Have you ever noticed when you can’t have something, it’s all you seem to want in the world?
In my case, at the moment, it’s bad food. Since the new year, I’ve been working on being healthy and trying to lose a little weight. Since I’ve finally had to acknowledge that the days of having a super fast metabolism that lets me eat pizza with French fries and cheese sauce for lunch and not gain an ounce are gone, I now have to watch what I eat.
Also, now I’ve learned the glorious ways of The Food Network and what it is to really cook, I confess that I cringe at the idea of pizza and French fries with cheese sauce. Separate, they’re ok. Together?...What was I thinking???!
Still, food is different in our youth, I think. Unless you’re born knowing that you love food and want to spend your life cooking it and appreciating it, food is a learning process. This is why, as a child, I preferred things like fishfingers and chips and frozen pizza over more exotic things like, say, beef casserole or meat pie. I think there are two types of children: The picky eaters and those that will eat everything. My nephew who will be eight this year is a picky eater. He eats Oscar Meyer Weiners, cheese puffs, cheese and a few other very select things. My niece, on the other hand, will eat almost anything.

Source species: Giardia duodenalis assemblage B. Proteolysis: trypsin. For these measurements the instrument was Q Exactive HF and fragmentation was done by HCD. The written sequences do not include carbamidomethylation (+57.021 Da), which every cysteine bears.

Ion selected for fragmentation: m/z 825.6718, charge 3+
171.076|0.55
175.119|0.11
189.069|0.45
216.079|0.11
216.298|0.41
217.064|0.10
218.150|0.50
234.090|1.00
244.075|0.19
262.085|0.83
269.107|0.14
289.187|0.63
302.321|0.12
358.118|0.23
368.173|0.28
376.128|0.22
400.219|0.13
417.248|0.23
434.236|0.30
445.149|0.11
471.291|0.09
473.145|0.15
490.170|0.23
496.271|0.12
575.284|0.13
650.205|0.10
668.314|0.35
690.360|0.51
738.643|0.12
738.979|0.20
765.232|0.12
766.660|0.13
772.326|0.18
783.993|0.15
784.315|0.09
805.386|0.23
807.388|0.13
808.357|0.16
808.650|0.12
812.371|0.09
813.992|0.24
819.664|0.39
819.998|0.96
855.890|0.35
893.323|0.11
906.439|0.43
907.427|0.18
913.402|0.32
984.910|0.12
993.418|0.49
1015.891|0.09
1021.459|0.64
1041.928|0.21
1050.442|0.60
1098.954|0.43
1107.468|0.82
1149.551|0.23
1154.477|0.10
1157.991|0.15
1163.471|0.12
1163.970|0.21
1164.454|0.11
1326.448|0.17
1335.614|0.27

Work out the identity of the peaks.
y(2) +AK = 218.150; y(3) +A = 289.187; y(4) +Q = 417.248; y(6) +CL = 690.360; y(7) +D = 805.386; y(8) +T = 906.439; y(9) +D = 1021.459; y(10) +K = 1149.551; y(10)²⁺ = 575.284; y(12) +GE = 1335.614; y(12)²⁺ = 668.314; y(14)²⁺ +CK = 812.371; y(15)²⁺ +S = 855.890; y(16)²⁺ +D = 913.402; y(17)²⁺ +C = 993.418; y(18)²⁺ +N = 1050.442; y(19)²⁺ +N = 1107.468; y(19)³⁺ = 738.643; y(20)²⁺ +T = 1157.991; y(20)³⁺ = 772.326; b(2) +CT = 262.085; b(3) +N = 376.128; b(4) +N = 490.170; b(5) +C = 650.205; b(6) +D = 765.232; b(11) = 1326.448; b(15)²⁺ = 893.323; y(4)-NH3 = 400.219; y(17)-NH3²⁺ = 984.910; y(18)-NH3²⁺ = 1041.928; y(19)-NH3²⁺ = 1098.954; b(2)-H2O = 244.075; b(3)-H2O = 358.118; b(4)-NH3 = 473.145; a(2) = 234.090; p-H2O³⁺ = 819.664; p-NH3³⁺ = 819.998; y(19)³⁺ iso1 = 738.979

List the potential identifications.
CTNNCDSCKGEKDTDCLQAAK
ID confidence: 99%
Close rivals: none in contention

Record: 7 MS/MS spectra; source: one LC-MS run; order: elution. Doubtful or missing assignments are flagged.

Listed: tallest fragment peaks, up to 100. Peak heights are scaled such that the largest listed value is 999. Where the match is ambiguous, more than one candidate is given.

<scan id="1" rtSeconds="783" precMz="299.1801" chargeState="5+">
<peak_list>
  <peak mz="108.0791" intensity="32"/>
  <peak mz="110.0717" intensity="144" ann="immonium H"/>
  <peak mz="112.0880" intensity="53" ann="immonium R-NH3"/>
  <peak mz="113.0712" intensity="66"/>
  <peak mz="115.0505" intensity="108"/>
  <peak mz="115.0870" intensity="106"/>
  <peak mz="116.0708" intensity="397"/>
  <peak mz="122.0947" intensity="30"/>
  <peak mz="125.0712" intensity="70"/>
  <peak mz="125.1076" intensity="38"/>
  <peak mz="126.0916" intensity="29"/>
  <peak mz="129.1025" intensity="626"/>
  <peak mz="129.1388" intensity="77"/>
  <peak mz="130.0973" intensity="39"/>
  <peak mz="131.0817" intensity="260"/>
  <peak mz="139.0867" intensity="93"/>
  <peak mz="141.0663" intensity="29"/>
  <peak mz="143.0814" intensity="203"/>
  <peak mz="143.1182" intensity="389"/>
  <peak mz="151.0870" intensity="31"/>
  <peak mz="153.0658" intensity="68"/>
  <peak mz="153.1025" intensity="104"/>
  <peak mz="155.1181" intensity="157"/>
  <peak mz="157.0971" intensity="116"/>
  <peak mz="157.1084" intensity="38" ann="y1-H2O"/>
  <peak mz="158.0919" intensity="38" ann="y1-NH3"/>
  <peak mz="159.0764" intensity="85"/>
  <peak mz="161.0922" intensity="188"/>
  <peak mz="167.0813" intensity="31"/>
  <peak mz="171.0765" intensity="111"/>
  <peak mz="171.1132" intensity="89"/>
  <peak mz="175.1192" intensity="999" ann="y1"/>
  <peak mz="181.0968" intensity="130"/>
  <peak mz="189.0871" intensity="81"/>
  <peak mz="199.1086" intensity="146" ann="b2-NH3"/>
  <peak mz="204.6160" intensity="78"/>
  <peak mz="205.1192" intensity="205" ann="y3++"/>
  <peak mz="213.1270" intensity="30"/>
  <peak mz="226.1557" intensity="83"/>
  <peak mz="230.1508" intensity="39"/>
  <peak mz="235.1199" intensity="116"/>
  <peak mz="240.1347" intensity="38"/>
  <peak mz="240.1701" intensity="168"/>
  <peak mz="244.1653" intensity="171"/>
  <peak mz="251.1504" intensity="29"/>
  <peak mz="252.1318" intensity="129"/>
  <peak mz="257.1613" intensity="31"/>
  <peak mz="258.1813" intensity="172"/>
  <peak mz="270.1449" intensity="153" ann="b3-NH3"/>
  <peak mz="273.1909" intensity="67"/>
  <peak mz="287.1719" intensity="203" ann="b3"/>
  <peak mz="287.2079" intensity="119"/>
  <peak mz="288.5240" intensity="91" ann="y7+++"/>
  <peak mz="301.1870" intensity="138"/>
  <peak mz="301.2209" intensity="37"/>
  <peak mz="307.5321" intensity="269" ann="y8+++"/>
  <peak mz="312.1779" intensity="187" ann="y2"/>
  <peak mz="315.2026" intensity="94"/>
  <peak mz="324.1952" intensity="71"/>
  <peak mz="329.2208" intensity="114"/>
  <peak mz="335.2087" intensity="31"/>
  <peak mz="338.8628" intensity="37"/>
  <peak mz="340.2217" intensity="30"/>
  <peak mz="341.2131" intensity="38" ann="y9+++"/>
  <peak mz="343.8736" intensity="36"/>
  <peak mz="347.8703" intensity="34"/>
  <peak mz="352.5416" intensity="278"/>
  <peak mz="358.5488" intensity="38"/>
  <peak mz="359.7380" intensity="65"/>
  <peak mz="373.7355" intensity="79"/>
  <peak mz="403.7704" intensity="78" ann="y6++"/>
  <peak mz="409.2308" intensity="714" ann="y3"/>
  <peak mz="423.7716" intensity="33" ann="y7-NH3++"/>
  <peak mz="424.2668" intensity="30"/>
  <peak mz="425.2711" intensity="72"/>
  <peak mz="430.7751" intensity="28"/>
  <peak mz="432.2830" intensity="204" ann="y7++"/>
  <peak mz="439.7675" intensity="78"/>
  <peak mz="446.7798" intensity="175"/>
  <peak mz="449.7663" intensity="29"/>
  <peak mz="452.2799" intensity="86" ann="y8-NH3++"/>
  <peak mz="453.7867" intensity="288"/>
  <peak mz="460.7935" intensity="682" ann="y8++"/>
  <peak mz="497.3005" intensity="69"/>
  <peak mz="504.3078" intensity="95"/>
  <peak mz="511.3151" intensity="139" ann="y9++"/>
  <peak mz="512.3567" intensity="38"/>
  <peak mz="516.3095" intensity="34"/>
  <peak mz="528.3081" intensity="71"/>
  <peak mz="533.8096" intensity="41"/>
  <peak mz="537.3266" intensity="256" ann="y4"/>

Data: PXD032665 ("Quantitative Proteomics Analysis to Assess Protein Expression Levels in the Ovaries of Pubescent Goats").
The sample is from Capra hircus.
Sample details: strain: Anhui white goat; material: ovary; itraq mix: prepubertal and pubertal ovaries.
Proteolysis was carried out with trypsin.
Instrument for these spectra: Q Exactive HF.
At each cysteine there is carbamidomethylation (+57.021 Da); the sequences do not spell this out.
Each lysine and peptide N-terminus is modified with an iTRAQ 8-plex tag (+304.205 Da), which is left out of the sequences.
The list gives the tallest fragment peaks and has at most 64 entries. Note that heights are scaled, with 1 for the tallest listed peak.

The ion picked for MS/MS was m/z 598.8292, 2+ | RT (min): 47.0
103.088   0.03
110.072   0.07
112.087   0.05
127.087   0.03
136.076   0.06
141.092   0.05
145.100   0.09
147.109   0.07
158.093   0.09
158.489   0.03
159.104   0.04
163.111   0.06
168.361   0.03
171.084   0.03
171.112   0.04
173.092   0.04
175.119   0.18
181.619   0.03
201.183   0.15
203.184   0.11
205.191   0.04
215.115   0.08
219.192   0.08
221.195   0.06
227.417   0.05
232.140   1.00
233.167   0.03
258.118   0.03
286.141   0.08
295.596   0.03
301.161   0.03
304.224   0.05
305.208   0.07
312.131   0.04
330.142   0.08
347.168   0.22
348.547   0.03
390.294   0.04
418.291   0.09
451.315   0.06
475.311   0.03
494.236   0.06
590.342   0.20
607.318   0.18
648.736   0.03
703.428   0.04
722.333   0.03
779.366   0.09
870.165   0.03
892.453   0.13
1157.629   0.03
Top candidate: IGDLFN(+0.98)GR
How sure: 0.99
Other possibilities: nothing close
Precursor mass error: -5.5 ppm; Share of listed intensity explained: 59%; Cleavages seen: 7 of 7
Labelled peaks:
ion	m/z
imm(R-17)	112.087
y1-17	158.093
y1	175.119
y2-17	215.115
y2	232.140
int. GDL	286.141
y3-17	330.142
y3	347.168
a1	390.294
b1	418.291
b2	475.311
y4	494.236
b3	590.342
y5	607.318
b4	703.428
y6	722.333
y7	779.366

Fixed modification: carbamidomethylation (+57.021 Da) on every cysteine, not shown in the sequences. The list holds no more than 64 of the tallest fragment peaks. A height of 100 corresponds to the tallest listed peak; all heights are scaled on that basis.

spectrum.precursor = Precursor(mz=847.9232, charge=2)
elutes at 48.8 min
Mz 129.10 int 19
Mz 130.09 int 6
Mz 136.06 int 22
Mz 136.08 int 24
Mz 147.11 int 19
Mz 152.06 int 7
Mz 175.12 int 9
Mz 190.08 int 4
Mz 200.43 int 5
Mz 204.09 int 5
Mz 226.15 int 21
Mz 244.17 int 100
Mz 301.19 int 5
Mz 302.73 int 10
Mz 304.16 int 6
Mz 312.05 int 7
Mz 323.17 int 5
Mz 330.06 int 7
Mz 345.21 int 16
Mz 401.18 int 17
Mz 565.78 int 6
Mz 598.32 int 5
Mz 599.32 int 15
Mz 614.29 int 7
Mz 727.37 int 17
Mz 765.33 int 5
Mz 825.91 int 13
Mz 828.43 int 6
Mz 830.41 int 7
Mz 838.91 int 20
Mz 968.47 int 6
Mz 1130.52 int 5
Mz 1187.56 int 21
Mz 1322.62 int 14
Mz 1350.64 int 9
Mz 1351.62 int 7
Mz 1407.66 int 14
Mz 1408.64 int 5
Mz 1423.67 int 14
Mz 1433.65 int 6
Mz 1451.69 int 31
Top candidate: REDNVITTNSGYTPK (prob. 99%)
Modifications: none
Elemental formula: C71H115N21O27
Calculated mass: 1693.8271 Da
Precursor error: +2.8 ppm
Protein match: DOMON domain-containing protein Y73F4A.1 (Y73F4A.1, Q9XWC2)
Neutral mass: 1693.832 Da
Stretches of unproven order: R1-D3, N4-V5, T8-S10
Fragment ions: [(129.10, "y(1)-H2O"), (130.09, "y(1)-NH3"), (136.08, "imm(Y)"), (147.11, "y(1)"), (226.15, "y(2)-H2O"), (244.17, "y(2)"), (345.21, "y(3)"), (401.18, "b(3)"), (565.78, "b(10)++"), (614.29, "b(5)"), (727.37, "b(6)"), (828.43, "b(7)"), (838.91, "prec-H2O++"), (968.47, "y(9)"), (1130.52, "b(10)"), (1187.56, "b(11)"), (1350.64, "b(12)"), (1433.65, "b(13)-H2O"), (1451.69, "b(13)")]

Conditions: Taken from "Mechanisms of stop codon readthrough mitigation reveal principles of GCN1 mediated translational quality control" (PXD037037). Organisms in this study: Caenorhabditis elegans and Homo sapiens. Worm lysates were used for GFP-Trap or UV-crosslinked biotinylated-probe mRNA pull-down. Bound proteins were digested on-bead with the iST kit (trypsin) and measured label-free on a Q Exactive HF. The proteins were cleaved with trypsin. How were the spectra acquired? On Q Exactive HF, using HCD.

I was a picky eater. I didn’t like very many things at all. I wouldn’t eat mashed potatoes. I didn’t like ‘gravy’ dinners. I didn’t like anything remotely different so Chinese food was out. I used to think lasagna smelled like vomit. You get the idea.
I stayed a picky eater all through high school. I remember in my last years of high school, I went on dates to exotic places like The Olive Garden (don’t mock- in high school in Indiana, that is exotic). I would order fettucine alfredo because it was ‘safe’. There was no scary tomato sauce or meat or weird vegetables in it, it was simple.